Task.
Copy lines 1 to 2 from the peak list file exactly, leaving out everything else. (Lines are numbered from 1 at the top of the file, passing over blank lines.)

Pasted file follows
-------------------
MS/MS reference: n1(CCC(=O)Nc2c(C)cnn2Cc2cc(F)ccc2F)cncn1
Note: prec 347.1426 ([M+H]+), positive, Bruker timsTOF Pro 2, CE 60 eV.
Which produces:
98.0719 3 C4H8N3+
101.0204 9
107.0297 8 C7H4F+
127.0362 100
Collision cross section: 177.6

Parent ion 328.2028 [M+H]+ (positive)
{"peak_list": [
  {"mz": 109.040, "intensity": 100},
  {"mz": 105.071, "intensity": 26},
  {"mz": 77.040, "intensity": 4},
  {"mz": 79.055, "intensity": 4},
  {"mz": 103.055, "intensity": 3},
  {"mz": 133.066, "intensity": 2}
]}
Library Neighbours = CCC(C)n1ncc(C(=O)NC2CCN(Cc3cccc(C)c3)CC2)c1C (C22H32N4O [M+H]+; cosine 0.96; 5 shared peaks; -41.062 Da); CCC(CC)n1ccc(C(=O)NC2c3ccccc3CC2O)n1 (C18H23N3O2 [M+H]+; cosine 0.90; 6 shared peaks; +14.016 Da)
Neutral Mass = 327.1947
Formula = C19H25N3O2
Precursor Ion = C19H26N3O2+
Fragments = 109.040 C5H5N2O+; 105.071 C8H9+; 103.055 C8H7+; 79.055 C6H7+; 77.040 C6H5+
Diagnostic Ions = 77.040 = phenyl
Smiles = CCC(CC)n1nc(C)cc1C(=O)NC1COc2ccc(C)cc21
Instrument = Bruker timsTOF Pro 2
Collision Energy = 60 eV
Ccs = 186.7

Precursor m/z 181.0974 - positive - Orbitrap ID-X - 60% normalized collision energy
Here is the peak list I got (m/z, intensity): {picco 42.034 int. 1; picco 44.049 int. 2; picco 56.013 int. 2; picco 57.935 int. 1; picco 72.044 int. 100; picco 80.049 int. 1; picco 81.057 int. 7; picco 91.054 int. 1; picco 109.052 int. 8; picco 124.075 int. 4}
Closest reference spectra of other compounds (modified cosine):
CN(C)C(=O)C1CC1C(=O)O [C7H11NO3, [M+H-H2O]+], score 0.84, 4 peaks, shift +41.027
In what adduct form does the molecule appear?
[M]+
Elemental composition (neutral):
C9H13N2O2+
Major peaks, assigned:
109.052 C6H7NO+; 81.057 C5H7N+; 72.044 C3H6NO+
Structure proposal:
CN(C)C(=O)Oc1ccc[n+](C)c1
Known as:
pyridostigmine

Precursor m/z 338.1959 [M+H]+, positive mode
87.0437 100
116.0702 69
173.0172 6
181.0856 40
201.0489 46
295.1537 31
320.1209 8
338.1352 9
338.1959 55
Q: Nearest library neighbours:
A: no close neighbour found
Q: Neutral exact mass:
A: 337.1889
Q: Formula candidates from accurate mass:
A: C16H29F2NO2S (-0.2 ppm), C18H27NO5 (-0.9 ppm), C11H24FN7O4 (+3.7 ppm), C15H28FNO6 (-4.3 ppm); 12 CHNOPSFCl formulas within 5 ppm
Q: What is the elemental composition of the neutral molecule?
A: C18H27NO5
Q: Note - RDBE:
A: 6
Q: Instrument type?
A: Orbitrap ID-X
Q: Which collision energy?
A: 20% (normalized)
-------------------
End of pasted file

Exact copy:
MS/MS reference: n1(CCC(=O)Nc2c(C)cnn2Cc2cc(F)ccc2F)cncn1
Note: prec 347.1426 ([M+H]+), positive, Bruker timsTOF Pro 2, CE 60 eV.